Penn State Alumnus Wins Film Award for “Coach”
When former Penn State student Brandon Kelley finished writing the script for his film “Coach” in March of 2011, he hadn’t even heard of Jerry Sandusky. As the news unfolded, however, many opposed the idea of Kelley making his movie due to the coincidental similarities in the two stories regarding child abuse and molestation.
Now a 22-year-old camera operator living in New York City, Kelley has been awarded the 2012 Silver Award in the Student Film Competition at the California Film Awards for “Coach.” As the film was going through production, Kelley was asked by many different parties to either change the script or refrain from making the movie because of the relevance of his storyline to the events occuring in Happy Valley. But the fact of the matter was that his inspiration did not stem from the Sandusky scandal at all.
“The influence for the film came from a story that a family member told me,” Kelley said. “In the original story the coach was a priest and the kids were white and went to catholic school. I thought that this was a little overdone and cliche so I changed it to inner city.”
Unfortunately, aspects of the film like child molestation and the coach being considered “a local hero among the parents,” made his film seem too closely associated to the scandal, which first led his parents to criticize his decision to make the film.
Here is how Kelley described the film:
“The film is about two friends, Malcolm and Antoine. Malcolm is a troublemaker and often drags Antoine into his mishaps. One day they are caught and sentenced to the care of a local basketball coach. Things start out well, and the two grow to like the coach. Then, while Malcolm is sick, Antione is molested by the coach.
“After my parents, members of the College of Comm mentioned that the script would likely be seen as based on the scandal. They told me it might be possible to change the script due to the circumstances, but I refused. Other members of the faculty encouraged me to go ahead and make the film.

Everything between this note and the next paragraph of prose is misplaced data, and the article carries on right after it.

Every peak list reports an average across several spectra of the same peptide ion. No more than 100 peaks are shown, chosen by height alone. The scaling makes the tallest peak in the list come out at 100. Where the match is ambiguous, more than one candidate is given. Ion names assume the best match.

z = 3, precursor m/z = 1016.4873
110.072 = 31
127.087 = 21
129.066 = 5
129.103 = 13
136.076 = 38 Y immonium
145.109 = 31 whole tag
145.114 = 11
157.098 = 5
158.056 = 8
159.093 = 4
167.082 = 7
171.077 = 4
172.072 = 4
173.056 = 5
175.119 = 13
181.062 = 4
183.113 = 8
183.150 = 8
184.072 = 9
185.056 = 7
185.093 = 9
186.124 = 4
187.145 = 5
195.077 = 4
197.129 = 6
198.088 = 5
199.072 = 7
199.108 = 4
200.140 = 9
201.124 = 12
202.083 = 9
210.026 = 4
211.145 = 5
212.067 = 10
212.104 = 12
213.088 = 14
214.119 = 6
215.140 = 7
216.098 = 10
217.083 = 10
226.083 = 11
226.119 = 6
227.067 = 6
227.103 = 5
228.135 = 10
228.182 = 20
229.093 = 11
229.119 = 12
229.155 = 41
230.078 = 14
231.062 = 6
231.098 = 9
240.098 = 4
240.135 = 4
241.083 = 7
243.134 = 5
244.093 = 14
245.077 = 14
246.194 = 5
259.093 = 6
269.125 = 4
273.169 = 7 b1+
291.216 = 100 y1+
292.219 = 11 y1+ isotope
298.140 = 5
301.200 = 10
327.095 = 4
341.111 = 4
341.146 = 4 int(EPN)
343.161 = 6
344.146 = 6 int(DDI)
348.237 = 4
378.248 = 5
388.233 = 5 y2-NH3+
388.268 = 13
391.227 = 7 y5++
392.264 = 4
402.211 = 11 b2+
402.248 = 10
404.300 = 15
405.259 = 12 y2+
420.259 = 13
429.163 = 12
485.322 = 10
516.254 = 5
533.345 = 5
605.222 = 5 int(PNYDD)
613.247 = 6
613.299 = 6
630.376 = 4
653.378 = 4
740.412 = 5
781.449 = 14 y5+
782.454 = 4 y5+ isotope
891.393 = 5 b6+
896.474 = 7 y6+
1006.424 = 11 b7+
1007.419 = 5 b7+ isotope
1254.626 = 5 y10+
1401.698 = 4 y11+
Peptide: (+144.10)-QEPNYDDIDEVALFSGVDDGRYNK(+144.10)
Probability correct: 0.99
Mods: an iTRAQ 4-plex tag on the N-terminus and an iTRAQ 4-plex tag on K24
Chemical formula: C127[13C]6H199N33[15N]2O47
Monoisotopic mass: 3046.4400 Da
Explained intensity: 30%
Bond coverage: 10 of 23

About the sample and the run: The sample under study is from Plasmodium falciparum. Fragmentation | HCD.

“Then came the donors. Many of them were hesitant that the script so closely resembled the scandal that was occurring at my school, even though I had approached most of them prior to the scandal breaking. In the end, everybody let it happen and Coach got made.
“At the moment, because it’s still technically in the festival circuit, there isn’t a place to see the film. It’s been screened in Philadelphia, Richmond, Toronto and San Diego. However, I hope to have the film online this year with the Director’s cut.
“I am in pre-production on another short, ‘Something to Talk About,’ and writing my first feature, a disturbing psychological thriller. I hope to have StTA complete by May in order to hit the good festival deadlines.
“This was a group project. The core group (those actually in the 449 class) was made up of ten members; myself, writer/director; Tim Tye, Director of Photography; Nesha Rosado, Producer; and Rolanzo White, sound/editing. We extended our crew, based on the film’s needs to include Nathan Robb (Class of ’13), Colin Powell (Class of ’12), Jon Noll (Class of ’13), Amanda Duda (Class of ’13), Jackie Cohen (Class of ’13) and Allison Ornick (Class of ’14).”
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About the Author
Rutgers has struggled on both sides of the ball this season, and this is reflected in its sad 0-7 conference record.
It’s been an exciting century…unless you’re Rutgers playing Penn State.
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